It’s time to have a discussion about online discourse in relation to video games.
Naughty Dog’s “The Last of Us Part II” released last Friday to some of the best scores of the year — if not the generation. The previous title — while I was admittedly not a fan of — was widely regarded as one of the best games of the last generation. By all accounts, the sequel has pushed the boundaries in both narrative and gameplay — asking difficult questions of players and offering some of the most violent and unnerving scenarios of perhaps any modern game. My review will come next week, but I wanted to address the online vitriol aimed at the game — vitriol that has led to a massive wave of user review bombing and Twitter harassment campaigns against developers and actors.
“The Last of Us” debuted in 2013, and was a complete tonal shift from anything Naughty Dog had ever created. From the colorful and wacky characters of “Crash Bandicoot” and “Jak and Daxter” to the pulpy adventures of “Uncharted,” Naughty Dog had a wheelhouse of fun games that were like cotton candy — easy to enjoy, but quickly forgettable.
The bleak, hopeless world crafted by co-director Neil Druckmann was as amazing as it was depressing. A viral fungus infected most of the world’s population, turning humans into bloodthirsty zombies, or worse, clickers — blind creatures with massive fungus growths that are even more deadly. The only thing worse than the fungus was the survivors, many of whom gave up their humanity to become robbers, pirates, murderers and even cannibals. The colorful, light-hearted worlds for which Naughty Dog was known were replaced with the video game equivalent of “The Road” — as evidenced by the first 10 minutes, in which the main character’s teenage daughter is brutally shot and dies in his arms.
The game was a resounding success — both critically and commercially — as Naughty Dog was established as one of the top developers in the industry. And then its downloadable content, “Left Behind,” released and discourse surrounding the game quickly changed. The expansion focused on Ellie, the young girl who served as the other main character of the game. In it, she’s revealed to be lesbian, which was hailed by many as a hallmark for representation in gaming. She wasn’t defined by her sexuality; it was merely a part of her character — a great character that received significant praise.
This new addition to Ellie’s character set off a significant portion of the Internet. For whatever reason, many were now offended by the representation. No longer was Ellie a well-written character with multiple layers in a well-written game. She was a token tool of representation that was being used to force a political agenda upon gamers. It was sad.
So when “The Last of Us Part II” was announced, and Druckmann confirmed Ellie would serve as the main character, the dark corners of the Internet erupted again. When leaks surfaced earlier this year after the game was delayed from its original May release date, many more began complaining. Ellie’s sexuality would play a major role in the story, and that just can’t happen in a big budget AAA release.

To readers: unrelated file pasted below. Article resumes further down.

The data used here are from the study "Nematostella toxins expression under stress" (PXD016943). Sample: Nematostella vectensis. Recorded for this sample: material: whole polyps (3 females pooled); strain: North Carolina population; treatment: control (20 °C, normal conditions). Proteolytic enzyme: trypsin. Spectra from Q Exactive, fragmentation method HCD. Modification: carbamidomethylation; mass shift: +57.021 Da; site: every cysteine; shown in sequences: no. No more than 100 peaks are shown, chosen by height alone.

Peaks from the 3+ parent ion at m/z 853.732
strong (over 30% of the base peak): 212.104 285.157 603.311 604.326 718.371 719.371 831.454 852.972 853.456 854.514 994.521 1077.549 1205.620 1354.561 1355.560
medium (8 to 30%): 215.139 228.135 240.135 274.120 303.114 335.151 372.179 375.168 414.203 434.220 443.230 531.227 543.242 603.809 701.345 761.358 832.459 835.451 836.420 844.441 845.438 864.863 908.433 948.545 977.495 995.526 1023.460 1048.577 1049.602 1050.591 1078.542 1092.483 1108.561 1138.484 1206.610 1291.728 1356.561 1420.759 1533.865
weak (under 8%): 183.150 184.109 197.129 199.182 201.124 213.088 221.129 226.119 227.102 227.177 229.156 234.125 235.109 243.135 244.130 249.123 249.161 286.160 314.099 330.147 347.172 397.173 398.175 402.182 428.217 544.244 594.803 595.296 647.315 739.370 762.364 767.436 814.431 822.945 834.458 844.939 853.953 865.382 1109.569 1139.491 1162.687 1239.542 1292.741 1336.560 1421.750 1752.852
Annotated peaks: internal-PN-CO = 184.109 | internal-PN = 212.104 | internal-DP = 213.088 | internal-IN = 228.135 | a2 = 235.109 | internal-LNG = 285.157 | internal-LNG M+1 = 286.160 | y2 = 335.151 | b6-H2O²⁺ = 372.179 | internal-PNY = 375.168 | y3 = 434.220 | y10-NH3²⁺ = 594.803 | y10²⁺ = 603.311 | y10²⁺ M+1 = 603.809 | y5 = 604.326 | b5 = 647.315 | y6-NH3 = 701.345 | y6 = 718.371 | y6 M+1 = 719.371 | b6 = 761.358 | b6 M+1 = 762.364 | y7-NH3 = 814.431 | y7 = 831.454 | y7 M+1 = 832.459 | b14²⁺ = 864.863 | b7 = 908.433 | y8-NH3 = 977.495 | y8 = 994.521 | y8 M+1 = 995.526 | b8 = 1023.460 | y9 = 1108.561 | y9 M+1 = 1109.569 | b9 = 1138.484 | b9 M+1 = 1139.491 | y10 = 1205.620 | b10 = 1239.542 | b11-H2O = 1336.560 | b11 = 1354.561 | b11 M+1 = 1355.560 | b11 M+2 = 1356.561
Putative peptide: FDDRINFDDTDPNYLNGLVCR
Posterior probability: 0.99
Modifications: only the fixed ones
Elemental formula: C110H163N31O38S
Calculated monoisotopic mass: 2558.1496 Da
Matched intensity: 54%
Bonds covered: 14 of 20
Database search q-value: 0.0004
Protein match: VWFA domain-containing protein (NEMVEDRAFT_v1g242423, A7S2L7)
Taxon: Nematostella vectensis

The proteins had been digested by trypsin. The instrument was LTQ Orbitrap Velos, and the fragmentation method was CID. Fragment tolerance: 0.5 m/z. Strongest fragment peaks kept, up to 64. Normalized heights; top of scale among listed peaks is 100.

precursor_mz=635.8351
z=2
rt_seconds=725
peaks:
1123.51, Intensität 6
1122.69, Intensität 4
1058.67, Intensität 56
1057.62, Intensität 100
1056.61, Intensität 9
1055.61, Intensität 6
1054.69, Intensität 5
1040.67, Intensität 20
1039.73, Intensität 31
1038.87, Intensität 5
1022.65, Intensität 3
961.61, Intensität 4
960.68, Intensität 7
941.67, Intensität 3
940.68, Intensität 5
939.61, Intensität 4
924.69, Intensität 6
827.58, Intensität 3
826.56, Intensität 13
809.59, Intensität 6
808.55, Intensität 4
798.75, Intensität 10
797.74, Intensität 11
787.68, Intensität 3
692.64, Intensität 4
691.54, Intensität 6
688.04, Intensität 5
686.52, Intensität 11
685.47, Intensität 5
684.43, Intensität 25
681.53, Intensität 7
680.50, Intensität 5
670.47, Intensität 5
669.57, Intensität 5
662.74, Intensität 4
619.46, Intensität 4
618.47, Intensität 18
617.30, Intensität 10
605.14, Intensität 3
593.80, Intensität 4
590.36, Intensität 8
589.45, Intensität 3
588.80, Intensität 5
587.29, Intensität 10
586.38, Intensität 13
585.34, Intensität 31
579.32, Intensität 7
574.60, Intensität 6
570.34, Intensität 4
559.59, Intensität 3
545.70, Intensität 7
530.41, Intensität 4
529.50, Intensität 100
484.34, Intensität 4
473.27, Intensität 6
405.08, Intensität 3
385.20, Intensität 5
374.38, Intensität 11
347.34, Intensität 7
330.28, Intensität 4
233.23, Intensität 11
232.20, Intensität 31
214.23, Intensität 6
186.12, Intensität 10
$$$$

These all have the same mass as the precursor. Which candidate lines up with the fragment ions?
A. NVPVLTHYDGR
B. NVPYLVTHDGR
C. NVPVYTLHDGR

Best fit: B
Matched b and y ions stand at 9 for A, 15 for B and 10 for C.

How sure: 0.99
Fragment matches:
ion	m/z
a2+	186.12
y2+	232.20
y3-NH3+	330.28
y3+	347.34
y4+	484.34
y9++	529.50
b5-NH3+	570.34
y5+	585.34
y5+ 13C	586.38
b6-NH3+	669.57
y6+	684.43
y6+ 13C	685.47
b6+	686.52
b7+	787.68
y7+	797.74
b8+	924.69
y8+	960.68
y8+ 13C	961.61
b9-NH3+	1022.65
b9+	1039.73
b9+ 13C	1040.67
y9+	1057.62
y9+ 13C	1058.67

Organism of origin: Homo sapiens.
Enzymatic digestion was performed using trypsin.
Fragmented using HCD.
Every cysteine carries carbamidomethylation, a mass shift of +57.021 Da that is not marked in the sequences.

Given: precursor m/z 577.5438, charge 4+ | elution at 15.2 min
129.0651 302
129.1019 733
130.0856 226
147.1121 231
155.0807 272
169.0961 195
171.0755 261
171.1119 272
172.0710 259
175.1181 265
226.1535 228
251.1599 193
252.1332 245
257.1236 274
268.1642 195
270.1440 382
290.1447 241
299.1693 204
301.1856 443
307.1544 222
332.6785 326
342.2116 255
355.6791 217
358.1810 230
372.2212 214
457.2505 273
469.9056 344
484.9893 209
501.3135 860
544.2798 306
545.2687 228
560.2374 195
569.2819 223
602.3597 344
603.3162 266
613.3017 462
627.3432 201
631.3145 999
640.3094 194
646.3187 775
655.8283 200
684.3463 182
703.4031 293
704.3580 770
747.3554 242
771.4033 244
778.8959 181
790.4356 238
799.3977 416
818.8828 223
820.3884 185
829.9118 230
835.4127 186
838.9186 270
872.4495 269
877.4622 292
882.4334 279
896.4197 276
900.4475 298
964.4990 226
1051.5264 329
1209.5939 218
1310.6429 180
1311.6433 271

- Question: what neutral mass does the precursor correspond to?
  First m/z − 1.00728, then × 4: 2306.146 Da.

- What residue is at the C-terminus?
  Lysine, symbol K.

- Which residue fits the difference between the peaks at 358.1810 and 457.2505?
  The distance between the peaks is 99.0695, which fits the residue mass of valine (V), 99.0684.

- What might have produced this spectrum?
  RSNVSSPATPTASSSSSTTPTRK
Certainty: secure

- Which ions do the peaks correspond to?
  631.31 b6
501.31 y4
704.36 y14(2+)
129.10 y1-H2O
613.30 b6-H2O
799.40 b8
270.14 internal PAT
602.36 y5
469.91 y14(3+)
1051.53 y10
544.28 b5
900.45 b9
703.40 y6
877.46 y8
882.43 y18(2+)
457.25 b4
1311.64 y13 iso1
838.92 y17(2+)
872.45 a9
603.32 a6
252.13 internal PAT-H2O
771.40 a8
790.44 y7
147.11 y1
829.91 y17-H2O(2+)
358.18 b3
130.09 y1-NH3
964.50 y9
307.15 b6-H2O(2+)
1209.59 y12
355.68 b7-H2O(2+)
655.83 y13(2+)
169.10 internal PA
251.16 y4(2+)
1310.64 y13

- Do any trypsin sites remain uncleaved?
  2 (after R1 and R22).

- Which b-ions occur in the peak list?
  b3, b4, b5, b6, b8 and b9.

The initial batch of professional reviews praised the game, only offering concerns about the gratuitous, realistic violence. The story was well received and the writing was hailed as exceptional. By all accounts, Naughty Dog has released one of the best games of the generation — so long as you can stand the intense detail of the graphic violence. But many have come out of the woodwork to review bomb the game — an act of adding 0 score reviews with thousands of accounts. “Star Wars The Last Jedi” was subject to a similar campaign when it released in 2017.
As of right now, “The Last of Us Part II” has a 95 score on Metacritic — the best of any PlayStation 4 exclusive. Its user score sits at 4.1 with 59,950 reviews. By comparison, “Red Dead Redemption 2,” released two years ago, has a 97 score on Metacritic and a 8.3 user score with only 11,362 reviews. It’s hard not to see that Naughty Dog’s latest effort was targeted.
This is not to say that “The Last of Us Part II” is infallible. There are some questionable story decisions made, especially in regards to how certain LGBTQ characters are handled in the game. There’s also the question of how much violence is too much, especially with the graphical fidelity afforded by today’s hardware. Druckmann never set out to make a perfect game, nor did he expect to receive universal praise. But when a game receives nearly 60,000 user reviews within literal days of the game’s release, it brings into question, why.
We’ve seen countless times how hatred and bigotry can fester in the video game industry. While 2014 might seem like a lifetime ago, Gamergate is still recent, and its effects can still be felt today in the industry. Review bombing is perhaps the most juvenile method of expressing dissatisfaction, but it still has an effect on developers and consumers. The endless stream of monetized YouTube videos decrying “SJWs” and representation in gaming — as if giving more players of different walks of life the opportunity to play as someone similar to them is a bad thing — are equally harmful. They’re perhaps even worse, as those “content creators” earn money off their bigotry and hatred.
“The Last of Us Part II” is not a game for everyone, but not because of its representation. No one should turn away from a game, simply because characters fit a different archetype than what is accepted as “normal” or “common.” If anything, Naughty Dog should be praised for embracing diversity. Those who are offended by this need to reassess their priorities in life.
Josh Rouse lives in Lawton.